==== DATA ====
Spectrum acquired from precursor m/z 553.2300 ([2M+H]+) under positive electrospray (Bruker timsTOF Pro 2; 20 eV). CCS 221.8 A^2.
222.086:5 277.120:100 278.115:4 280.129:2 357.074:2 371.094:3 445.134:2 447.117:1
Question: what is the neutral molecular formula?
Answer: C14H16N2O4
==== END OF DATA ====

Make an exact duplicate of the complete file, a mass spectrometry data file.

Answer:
Spectrum acquired from precursor m/z 553.2300 ([2M+H]+) under positive electrospray (Bruker timsTOF Pro 2; 20 eV). CCS 221.8 A^2.
222.086:5 277.120:100 278.115:4 280.129:2 357.074:2 371.094:3 445.134:2 447.117:1
Question: what is the neutral molecular formula?
Answer: C14H16N2O4